Hide an .exe behind a Office file


In step 1 let’s clone the project with git:




After that enter the new directory created and run the backdoorppt.sh:






A popup windows opens to confirm the execution, and after that select the EXE file to hide. I will test with putty.exe, after which you should choose the icon for the executable file.







Choose the operating system to run it on and click OK to confirm:








But no luck! after the whole process took place it ended in some kind of Wine error.





So I decided to remove the /root/.wine directory, install the 32 bits libraries and later I will install manually the ResourceHacker Windows software used by backdoorppt.
















Now that the ResourceHacker software is installed successfully repeat the process to launch backdoorppt and create a Windows 7 example with putty.exe. Now it works! :)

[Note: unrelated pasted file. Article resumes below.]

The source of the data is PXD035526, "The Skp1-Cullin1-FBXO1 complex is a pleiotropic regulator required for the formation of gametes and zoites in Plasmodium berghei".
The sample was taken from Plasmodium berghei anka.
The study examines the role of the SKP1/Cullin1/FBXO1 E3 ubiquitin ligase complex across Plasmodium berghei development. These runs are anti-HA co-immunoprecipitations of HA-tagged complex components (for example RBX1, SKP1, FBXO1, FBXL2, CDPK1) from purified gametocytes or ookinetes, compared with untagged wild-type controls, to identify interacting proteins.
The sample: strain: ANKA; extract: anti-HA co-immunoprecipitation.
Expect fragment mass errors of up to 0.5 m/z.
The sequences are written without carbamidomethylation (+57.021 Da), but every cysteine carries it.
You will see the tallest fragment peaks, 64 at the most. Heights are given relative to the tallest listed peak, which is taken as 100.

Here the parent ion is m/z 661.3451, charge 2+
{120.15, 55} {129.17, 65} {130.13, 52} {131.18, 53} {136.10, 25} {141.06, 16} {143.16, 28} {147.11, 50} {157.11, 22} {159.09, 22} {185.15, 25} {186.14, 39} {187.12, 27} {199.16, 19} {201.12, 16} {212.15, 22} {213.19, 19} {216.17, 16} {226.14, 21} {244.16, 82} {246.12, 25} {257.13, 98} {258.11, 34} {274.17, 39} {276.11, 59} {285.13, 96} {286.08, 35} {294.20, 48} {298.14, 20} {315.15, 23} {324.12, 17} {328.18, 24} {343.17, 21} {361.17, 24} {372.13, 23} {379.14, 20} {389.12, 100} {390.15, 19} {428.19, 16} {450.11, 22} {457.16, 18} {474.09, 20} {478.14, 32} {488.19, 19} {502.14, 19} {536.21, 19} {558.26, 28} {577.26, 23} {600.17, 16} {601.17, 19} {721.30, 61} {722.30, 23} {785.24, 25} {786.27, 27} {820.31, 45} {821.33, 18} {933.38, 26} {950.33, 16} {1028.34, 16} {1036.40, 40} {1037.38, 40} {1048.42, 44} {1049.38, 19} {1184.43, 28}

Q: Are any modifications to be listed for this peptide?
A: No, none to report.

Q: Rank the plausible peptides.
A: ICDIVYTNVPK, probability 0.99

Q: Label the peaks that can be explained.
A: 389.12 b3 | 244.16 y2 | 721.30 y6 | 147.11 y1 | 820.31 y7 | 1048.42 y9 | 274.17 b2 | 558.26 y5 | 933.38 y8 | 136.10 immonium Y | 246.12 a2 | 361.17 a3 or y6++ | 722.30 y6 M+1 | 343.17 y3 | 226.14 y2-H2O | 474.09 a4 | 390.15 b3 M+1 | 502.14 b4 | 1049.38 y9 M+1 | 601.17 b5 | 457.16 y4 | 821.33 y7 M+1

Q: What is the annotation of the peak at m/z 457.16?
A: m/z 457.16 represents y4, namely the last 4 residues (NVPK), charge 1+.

At the end let’s check the icon and file name and… voila!






URL: https://github.com/r00t-3xp10it/backdoorppt

Yesterday was released a new OpenSSH bug (CVE-2016-0777) affecting versions between 5.4 to 7.1 in which the ssh_config option “UseRoaming yes” (allows for resuming SSH connections) could be exploited by tricking the SSH client to connect to a fake/compromised server allowing it to steal clients SSH keys.

After some hours I saw this tweet on my timeline:

twitter cve-2016-0777 Obviously a classical exploit doesn’t fit in this type of bug so I checked the shellcode.

The quickest method I know is using Python. You just need to define the shellcode as a variable and print it:

Python-sc-checkNever trust anyone ;)

P.S.1: or if you are an ASM freak try rasm2 -d 6a0b58995266682d6389e7…

rasm2-dP.S.2: or even more https://dustri.org/b/how-to-radare2-a-fake-openssh-exploit.html